Cubs unable to back Jackson's brief outing

Cubs unable to back Jackson's brief outing

Cubs unable to back Jackson's brief outing

MILWAUKEE -- Edwin Jackson lost Monday's game and his argument with manager Dale Sveum in the dugout.

Jackson gave up two runs in an abbreviated four-inning start and made an error in the Cubs' 6-1 loss to the Brewers at Miller Park. But it was his animated discussion with Sveum after he was pulled that was the focus.

The right-hander was lifted after throwing 76 pitches in his shortest start since lasting three innings on May 23. Jackson gave up two hits and three walks, and he committed one of three errors in the game by the Cubs. Then the fireworks came.

After he was replaced by pinch-hitter Brian Bogusevic in the fifth, Jackson was seen in the Cubs' dugout arguing with Sveum. Bench coach Jamie Quirk, pitching coach Chris Bosio and a few players also were present. Jackson then went into the clubhouse.

"He wasn't real happy being taken out of the game and I understand that," Sveum said. "That's my decision, and I'll leave it at that."

Was it Jackson's performance on the field that prompted Sveum to make the switch? The Cubs trailed 2-0 at that point and Jackson was to bat third in the fifth.

"He was already at 75 pitches, and I felt as many one-run games that we play and in this ballpark, I was going to take a shot at tying it back up and making sure we score that one run," Sveum said. "He was at 75 pitches, and he wasn't happy with coming out of the game at that point and not getting to five innings. You respect that about players who want to stay in the game, and I made that decision."

Jackson said he still felt strong despite the high pitch count at that point.

"I was just ready to go," Jackson said. "As a pitcher, we're always ready to go. We have a lot of competitors on this team. We're ready to battle at all times. Everybody wants to stay in the game, the whole staff wants to stay in the game. He made his decision that he wanted to pinch-hit."

What set off the altercation?

"I don't know," Jackson said. "I don't have a problem with him, I'm sure he doesn't have a problem with me. Something happened, but it's not really a big deal. It might be made more of a big deal than it is, it might be blown out of proportion more than it really is. I don't have a problem with anybody on the staff."

Jackson ended up with the loss, and he is now tied for the most losses in the Major Leagues with the Astros' Lucas Harrell at 16. That's not what the right-hander probably expected when he signed a four-year, $52 million contract with the Cubs in the offseason.

"It's the competitive nature," Jackson said. "We see it all the time in football."

Was he surprised at Sveum's outburst?

"Maybe a little bit," Jackson said. "But right after that, I didn't have a problem, I didn't have a problem with him, I still don't have a problem with him. No grudges or anything like that."

Jackson and Milwaukee starter Wily Peralta began the day tied for the most losses in the National League with 15 each. Both also have turned in their share of quality starts. They are two of six NL pitchers to have at least 13 losses and at least 13 quality starts this year, joining the Phillies' Cole Hamels and Kyle Kendrick, the Padres' Eric Stults and the Giants' Tim Lincecum.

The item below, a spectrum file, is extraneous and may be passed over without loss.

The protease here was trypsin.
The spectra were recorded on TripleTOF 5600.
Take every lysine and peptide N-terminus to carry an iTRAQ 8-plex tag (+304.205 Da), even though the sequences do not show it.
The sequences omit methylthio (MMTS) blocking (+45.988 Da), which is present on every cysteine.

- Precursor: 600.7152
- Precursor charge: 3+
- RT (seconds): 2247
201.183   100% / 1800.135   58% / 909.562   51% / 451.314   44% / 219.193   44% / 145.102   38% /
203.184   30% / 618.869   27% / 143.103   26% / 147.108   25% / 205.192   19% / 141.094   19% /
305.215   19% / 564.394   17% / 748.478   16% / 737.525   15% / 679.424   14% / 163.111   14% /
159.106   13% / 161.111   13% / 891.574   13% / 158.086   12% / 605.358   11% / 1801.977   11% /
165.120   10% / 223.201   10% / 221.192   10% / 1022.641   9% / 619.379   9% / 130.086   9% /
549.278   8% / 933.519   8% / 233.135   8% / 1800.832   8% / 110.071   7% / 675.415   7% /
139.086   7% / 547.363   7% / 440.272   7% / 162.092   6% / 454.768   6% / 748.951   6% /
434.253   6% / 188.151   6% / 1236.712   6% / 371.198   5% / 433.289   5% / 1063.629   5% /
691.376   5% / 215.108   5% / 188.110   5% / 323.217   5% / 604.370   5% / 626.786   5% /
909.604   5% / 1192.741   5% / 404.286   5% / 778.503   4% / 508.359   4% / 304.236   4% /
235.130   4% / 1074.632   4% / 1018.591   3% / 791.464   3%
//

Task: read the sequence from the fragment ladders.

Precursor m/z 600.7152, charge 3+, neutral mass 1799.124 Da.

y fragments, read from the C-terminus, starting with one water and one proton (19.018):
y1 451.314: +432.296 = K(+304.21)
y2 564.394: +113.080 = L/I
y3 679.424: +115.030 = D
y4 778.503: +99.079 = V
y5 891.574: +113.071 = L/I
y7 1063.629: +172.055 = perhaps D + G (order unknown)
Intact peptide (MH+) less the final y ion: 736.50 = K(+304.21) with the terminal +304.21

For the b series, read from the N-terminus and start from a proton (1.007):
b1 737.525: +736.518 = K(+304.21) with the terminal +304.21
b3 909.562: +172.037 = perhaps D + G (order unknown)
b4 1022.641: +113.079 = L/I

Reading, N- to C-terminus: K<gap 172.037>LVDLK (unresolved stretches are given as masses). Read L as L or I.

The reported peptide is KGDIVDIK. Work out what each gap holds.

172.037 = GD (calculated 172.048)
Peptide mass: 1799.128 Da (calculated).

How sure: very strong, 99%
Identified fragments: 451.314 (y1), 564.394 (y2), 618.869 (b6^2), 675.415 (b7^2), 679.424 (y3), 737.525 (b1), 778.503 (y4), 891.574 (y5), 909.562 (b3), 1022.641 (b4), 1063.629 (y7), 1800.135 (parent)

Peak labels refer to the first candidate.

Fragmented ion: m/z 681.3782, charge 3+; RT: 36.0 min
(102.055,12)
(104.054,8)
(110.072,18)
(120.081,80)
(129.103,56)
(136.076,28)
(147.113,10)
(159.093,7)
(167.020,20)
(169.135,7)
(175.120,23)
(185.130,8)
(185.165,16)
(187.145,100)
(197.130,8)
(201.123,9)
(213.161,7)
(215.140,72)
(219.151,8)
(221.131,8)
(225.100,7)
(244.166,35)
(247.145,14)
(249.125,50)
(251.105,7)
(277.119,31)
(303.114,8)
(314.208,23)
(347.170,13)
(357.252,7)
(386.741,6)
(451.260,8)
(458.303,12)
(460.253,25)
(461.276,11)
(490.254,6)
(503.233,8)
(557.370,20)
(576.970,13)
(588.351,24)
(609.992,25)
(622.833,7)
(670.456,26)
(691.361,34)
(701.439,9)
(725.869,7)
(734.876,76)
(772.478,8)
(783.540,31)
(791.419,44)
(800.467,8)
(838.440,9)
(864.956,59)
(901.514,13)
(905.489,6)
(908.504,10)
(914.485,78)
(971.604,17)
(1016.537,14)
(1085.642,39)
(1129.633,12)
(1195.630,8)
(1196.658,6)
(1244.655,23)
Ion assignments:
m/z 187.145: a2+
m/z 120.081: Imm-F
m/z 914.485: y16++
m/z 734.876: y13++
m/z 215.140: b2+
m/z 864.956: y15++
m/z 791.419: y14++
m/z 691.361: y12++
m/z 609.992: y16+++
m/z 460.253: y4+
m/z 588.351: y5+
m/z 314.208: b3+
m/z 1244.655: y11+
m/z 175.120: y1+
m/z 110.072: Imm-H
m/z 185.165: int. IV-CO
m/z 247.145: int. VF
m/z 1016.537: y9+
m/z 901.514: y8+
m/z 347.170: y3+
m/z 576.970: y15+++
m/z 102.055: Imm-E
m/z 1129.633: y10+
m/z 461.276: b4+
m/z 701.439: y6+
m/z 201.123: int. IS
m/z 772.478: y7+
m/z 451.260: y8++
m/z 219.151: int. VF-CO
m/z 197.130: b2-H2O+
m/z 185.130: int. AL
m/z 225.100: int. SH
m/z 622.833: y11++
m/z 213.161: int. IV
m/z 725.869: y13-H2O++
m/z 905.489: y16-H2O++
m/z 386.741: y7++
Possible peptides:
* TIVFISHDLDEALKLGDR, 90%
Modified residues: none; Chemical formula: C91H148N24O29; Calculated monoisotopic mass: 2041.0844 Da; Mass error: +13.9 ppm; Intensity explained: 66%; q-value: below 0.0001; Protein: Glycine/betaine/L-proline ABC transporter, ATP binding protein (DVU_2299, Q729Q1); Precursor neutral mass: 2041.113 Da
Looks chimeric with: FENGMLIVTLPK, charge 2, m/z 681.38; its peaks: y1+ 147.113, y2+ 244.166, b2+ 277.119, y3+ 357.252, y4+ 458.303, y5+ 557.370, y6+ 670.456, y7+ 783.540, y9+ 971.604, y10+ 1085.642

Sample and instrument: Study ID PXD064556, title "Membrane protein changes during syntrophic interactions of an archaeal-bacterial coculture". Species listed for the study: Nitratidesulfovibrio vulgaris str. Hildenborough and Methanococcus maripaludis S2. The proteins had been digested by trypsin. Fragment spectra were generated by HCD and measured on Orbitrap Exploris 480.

On this night, Caleb Gindl hit an RBI triple, a single, and a two-run home run to help Peralta pick up the win.

Jackson escaped a mess with two outs in the Brewers' second when he walked the bases loaded. But Peralta struck out to end the inning, and then he slammed his bat against the ground. In the third, Norichika Aoki reached second on shortstop Starlin Castro's throwing error as the ball sailed into the photographer's area near the Brewers' dugout. Aoki moved up on a wild pitch during Jean Segura's at-bat, but once again, Jackson got out of the jam.

But the Cubs starter couldn't avoid trouble in the fourth. With one out, Scooter Gennett singled and scored on Gindl's triple. Gindl then tallied on Martin Maldonado's sacrifice, and Maldonado was safe at second on Jackson's throwing error. Peralta lined out to third baseman Luis Valbuena, but he overthrew second and Maldonado moved up on the error. Aoki struck out to end the inning.

Then Jackson was told his day was done.

"I was caught off guard a little bit," he said. "That's the nature of the game. He's the manager. He can make the calls whenever he feels like he needs to."

Jackson said the dust-up wasn't a big deal, and there are no problems in the clubhouse.

"There's not anybody mad at anybody or anybody who holds any grudges against anybody," he said.

The Cubs would need a strong finish to pass the Brewers and not finish last in the NL Central. It's surprising there haven't been more problems.

"We have a group of guys who are going to go out there and fight, good year, bad year, good game, bad game," Jackson said. "It's been a crazy year for us, but like I said, everybody is out working every day and striving to get better."

The Cubs did tally in the fifth. Welington Castillo doubled and reached third on a throwing error by Aoki, and scored two outs later on Castro's single.

The Brewers added on in the sixth on Yuniesky Betancourt's pinch-hit RBI single and an RBI double by Segura. Gindl connected off Zac Rosscup with two outs in the seventh.

It was a sloppy game as the Brewers made two errors to go with the Cubs' trio of miscues. There are two weeks to go, and its an important stretch for Milwaukee manager Ron Roenicke.

"I never want to finish in last place," Roenicke said. "There's a lot of things you could say we're out there playing for."

Jackson and Sveum most likely feel the same way.

Carrie Muskat is a reporter for She writes a blog, Muskat Ramblings, and you can follow her on Twitter @CarrieMuskat. This story was not subject to the approval of Major League Baseball or its clubs.